The experience of justification places within the life of the believer spiritual realities that initiate change in the person’s life.
In justification, the sinner is forgiven (Luke 7:47, Eph. 1:7, Rom. 4:7), acquitted of the charges of sin and reckoned righteous (Rom. 5:16, 18; Rom. 8:1), and given the gift of a new life (Eph. 2:1-5, 2 Cor. 5:17).
The foundation of this new experience is the reality that, no matter our past, no matter our sins, no matter how faulty and wrong we have been, we can stand pardoned, forgiven, and cleansed before God.
Think through what this means. Christ’s death covers all sin, even the worst; no matter how much your own heart might condemn you (1 John 3:20), when you surrender yourself to Christ, in faith, and accept His perfect life instead of your own “filthy rags” (Isa. 64:6), then you are at that moment covered in Christ’s righteousness. His perfect life is credited to you as if it were yours. Talk about a gift, especially to a sinner!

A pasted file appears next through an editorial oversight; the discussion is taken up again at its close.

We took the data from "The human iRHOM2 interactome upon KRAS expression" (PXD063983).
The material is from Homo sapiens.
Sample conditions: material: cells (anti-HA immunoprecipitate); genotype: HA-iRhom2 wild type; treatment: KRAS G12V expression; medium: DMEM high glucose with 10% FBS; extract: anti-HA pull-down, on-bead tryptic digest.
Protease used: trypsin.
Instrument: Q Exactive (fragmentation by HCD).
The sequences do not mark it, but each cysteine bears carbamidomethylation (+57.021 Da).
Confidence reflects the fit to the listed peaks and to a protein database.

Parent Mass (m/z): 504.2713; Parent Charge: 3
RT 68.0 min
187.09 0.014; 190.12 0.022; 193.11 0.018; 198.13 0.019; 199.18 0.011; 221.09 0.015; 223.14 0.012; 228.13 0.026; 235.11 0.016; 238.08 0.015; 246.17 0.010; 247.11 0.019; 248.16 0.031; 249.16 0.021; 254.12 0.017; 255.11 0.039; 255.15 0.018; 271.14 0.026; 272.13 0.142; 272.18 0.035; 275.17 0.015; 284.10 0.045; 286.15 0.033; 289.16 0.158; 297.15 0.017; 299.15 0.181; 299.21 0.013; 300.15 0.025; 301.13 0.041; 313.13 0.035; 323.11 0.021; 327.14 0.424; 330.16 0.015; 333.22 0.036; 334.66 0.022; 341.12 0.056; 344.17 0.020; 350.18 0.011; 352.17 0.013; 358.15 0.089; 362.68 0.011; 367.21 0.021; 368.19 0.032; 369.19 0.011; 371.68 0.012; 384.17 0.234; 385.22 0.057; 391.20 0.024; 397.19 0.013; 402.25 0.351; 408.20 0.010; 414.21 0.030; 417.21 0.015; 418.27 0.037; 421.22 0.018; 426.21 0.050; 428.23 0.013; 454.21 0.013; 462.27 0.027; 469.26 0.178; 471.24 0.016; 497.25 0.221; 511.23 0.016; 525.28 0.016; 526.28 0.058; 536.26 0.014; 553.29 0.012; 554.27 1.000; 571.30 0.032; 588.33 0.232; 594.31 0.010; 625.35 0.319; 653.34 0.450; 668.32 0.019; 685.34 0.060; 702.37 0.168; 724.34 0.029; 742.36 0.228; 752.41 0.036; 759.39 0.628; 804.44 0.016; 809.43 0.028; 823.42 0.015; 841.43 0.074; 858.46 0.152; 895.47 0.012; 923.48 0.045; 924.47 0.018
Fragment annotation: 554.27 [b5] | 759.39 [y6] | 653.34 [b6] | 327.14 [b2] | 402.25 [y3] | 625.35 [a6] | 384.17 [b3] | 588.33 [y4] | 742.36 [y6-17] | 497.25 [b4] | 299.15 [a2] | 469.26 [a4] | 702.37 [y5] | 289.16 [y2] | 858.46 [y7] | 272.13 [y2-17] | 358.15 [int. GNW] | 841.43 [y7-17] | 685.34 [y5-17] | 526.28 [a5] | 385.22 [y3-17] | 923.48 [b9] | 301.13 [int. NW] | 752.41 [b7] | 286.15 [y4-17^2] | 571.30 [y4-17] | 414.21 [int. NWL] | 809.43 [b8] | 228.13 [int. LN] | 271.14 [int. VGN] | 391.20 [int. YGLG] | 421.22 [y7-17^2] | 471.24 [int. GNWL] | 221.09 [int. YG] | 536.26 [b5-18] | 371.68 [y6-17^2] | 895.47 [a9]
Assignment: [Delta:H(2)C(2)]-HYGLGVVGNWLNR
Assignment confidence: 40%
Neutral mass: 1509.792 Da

The question is, How can something like this happen to a person and that person not be radically changed? That change, often called the “new birth,” is part and parcel of the experience of salvation.
Read the texts in the above paragraphs and summarize their teachings about justification and the way in which we experience it in our own lives.
The experience of forgiveness ends the sinner’s vulnerability to God’s wrath and clears away any barriers to reconciliation and fellowship between God and humans. A new life opens up for the sinner, who has the privilege of living in fellowship with Christ under the direction and guidance of the Holy Spirit.
Repentance is the prerequisite for entering into the experience of forgiveness and justification, and it comes accompanied by confession and baptism (Acts 2:38, 1 John 1:9). This helps to explain the fact that although forgiveness is available to all, not all will be forgiven.
Where would you be if you couldn’t lean on the promise, every moment of your life, that your acceptance with God is based on what Jesus has done for you, and not on yourself or your own performance and law-keeping?